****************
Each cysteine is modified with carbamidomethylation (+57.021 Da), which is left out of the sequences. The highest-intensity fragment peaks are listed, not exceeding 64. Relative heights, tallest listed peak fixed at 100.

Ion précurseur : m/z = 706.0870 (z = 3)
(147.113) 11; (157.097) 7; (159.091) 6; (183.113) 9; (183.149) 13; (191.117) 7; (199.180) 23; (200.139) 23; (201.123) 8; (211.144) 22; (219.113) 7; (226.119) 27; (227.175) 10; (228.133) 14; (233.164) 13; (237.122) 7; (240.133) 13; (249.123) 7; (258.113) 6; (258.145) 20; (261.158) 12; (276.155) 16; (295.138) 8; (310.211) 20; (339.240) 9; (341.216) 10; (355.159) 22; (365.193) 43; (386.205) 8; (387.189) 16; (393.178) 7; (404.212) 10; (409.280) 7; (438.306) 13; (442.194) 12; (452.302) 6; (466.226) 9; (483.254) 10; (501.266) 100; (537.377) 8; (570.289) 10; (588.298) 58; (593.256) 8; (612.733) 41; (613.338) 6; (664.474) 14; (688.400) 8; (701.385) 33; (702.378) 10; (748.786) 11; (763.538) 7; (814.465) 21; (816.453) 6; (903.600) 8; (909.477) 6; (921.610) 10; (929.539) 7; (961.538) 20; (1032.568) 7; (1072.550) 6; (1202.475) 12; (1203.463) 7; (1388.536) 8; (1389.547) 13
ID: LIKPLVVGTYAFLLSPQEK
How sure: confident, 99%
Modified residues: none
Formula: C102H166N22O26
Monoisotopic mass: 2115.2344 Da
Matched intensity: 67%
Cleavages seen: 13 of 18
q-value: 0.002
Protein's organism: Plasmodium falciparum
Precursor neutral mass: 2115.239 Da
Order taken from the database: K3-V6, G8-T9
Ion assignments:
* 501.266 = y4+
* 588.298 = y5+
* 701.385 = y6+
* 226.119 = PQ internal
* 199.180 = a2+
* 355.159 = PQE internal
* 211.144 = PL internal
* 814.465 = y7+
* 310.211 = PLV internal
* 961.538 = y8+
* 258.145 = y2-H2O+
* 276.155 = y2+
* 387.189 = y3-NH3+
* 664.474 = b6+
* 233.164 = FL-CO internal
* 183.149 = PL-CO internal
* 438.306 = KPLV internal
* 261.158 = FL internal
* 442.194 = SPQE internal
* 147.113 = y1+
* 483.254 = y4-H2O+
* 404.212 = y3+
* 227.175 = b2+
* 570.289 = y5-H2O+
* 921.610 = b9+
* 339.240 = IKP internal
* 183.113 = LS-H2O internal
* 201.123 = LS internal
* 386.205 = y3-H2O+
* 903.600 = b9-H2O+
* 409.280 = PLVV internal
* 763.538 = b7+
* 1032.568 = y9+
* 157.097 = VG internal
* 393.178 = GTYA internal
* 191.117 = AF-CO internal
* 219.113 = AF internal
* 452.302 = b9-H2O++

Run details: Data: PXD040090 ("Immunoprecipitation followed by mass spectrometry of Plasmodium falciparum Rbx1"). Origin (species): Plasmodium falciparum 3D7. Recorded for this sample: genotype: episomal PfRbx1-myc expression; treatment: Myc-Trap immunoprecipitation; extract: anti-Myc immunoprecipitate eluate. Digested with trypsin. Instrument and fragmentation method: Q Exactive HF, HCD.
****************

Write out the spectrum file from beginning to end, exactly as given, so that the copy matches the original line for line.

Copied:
Each cysteine is modified with carbamidomethylation (+57.021 Da), which is left out of the sequences. The highest-intensity fragment peaks are listed, not exceeding 64. Relative heights, tallest listed peak fixed at 100.

Ion précurseur : m/z = 706.0870 (z = 3)
(147.113) 11; (157.097) 7; (159.091) 6; (183.113) 9; (183.149) 13; (191.117) 7; (199.180) 23; (200.139) 23; (201.123) 8; (211.144) 22; (219.113) 7; (226.119) 27; (227.175) 10; (228.133) 14; (233.164) 13; (237.122) 7; (240.133) 13; (249.123) 7; (258.113) 6; (258.145) 20; (261.158) 12; (276.155) 16; (295.138) 8; (310.211) 20; (339.240) 9; (341.216) 10; (355.159) 22; (365.193) 43; (386.205) 8; (387.189) 16; (393.178) 7; (404.212) 10; (409.280) 7; (438.306) 13; (442.194) 12; (452.302) 6; (466.226) 9; (483.254) 10; (501.266) 100; (537.377) 8; (570.289) 10; (588.298) 58; (593.256) 8; (612.733) 41; (613.338) 6; (664.474) 14; (688.400) 8; (701.385) 33; (702.378) 10; (748.786) 11; (763.538) 7; (814.465) 21; (816.453) 6; (903.600) 8; (909.477) 6; (921.610) 10; (929.539) 7; (961.538) 20; (1032.568) 7; (1072.550) 6; (1202.475) 12; (1203.463) 7; (1388.536) 8; (1389.547) 13
ID: LIKPLVVGTYAFLLSPQEK
How sure: confident, 99%
Modified residues: none
Formula: C102H166N22O26
Monoisotopic mass: 2115.2344 Da
Matched intensity: 67%
Cleavages seen: 13 of 18
q-value: 0.002
Protein's organism: Plasmodium falciparum
Precursor neutral mass: 2115.239 Da
Order taken from the database: K3-V6, G8-T9
Ion assignments:
* 501.266 = y4+
* 588.298 = y5+
* 701.385 = y6+
* 226.119 = PQ internal
* 199.180 = a2+
* 355.159 = PQE internal
* 211.144 = PL internal
* 814.465 = y7+
* 310.211 = PLV internal
* 961.538 = y8+
* 258.145 = y2-H2O+
* 276.155 = y2+
* 387.189 = y3-NH3+
* 664.474 = b6+
* 233.164 = FL-CO internal
* 183.149 = PL-CO internal
* 438.306 = KPLV internal
* 261.158 = FL internal
* 442.194 = SPQE internal
* 147.113 = y1+
* 483.254 = y4-H2O+
* 404.212 = y3+
* 227.175 = b2+
* 570.289 = y5-H2O+
* 921.610 = b9+
* 339.240 = IKP internal
* 183.113 = LS-H2O internal
* 201.123 = LS internal
* 386.205 = y3-H2O+
* 903.600 = b9-H2O+
* 409.280 = PLVV internal
* 763.538 = b7+
* 1032.568 = y9+
* 157.097 = VG internal
* 393.178 = GTYA internal
* 191.117 = AF-CO internal
* 219.113 = AF internal
* 452.302 = b9-H2O++

Run details: Data: PXD040090 ("Immunoprecipitation followed by mass spectrometry of Plasmodium falciparum Rbx1"). Origin (species): Plasmodium falciparum 3D7. Recorded for this sample: genotype: episomal PfRbx1-myc expression; treatment: Myc-Trap immunoprecipitation; extract: anti-Myc immunoprecipitate eluate. Digested with trypsin. Instrument and fragmentation method: Q Exactive HF, HCD.